Chelsea have confirmed that they will take place in the International Champions Cup next summer for the fifth straight season, with the tournament deciding to get bigger by moving to a global audience.
The competition used to be played in front of thousands of people in the United States of America. However, in recent years, organisers have decided to include Asia, Europe and Australia as venues for their glorified friendlies.
The tournament has been designed to give audiences from the aforementioned continents the chance to see stars they would have only been able to see on their television screens; however, the likelihood of a number of those being used is slim to none.
Eighteen teams in total are expected to compete against each other in ‘competitive’ fixtures in their worldwide tour, but after the abysmal campaign the Blues have had this year, they should consider the possibility of staying closer to home and working on rebuilding the side.
Purely a business decision at a bad time
If you take away the football from the International Champions Cup, then it is purely a business exercise for some of the world’s biggest clubs to try and tap into a market they are either not involved with, or could do with strengthening. This summer’s tournament does not come at a great time for clubs, with the World Cup taking place and a transfer window that has been considerably shortened.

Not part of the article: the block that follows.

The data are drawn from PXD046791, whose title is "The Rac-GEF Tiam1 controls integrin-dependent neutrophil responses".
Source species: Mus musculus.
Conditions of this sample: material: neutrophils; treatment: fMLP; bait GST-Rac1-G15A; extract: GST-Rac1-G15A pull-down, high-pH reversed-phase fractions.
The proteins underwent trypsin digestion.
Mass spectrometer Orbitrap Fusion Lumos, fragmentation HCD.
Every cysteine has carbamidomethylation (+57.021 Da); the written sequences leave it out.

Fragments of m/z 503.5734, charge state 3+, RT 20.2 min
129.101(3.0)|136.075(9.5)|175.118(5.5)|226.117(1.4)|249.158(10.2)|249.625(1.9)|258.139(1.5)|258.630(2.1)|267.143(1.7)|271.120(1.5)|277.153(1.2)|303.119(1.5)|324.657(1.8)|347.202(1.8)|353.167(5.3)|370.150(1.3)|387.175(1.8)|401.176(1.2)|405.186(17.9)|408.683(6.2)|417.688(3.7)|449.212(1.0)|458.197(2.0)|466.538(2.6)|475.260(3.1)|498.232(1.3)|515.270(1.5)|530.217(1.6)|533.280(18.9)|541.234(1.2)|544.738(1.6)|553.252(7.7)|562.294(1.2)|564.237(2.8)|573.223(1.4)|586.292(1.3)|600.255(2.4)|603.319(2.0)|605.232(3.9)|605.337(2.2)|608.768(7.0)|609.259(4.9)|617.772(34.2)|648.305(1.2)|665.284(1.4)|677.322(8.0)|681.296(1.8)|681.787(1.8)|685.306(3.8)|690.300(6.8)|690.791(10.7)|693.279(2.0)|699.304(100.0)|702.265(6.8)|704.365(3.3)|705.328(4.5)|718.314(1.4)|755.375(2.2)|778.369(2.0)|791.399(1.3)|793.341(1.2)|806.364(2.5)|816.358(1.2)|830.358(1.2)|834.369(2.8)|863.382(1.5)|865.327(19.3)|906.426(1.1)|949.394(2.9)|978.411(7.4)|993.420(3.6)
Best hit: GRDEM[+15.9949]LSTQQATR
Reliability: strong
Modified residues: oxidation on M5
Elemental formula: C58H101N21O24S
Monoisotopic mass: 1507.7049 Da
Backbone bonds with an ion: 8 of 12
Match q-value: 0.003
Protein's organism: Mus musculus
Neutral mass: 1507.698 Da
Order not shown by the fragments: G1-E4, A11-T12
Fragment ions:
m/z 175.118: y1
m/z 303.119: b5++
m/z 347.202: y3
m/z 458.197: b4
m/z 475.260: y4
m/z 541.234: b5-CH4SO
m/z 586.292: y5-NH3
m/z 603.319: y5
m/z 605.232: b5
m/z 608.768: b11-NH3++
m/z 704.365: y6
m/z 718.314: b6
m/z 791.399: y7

Players will need to use all the time they have available to rest and recharge their batteries ahead of another Premier League and the Europa League; therefore, the idea of heading all the way across the globe to play in ‘friendlies’ seems a bit silly, considering the Blues are already scheduled to play an exhibition in Perth, Australia on July 23.
Blues should stay at home and rebuild
Chelsea should look to use the time to stay as close to home and work on rebuilding their squad and analysing what went wrong during the previous campaign, whilst should a new manager be hired, he will need to spend valuable time with his new squad to get to learn their best roles.
Antonio Conte is thought to be nearing the end of his reign at Stamford Bridge and speculation continues to mount about a new potential successor, although the Blues do not appear to be anywhere near deciding who to bring in.
The lack of Champions League football could prove to be a deterrent for a number of head coaches, as those being targeted will almost already be involved in next year’s competition should they remain at their current clubs.
The International Champions Cup could be a good revenue turner and marketing strategy for a number of teams, but Chelsea should be more concerned with becoming one of the more dominant forces in European football, and a pre-season campaign where they decide not to go globetrotting around the world could benefit them more than the financial gain.
Unfortunately, however, the game of football has turned commercial and it is unlikely the Stamford Bridge outfit will turn down an opportunity to make more money by exploiting the Blues brand all across different areas of the planet.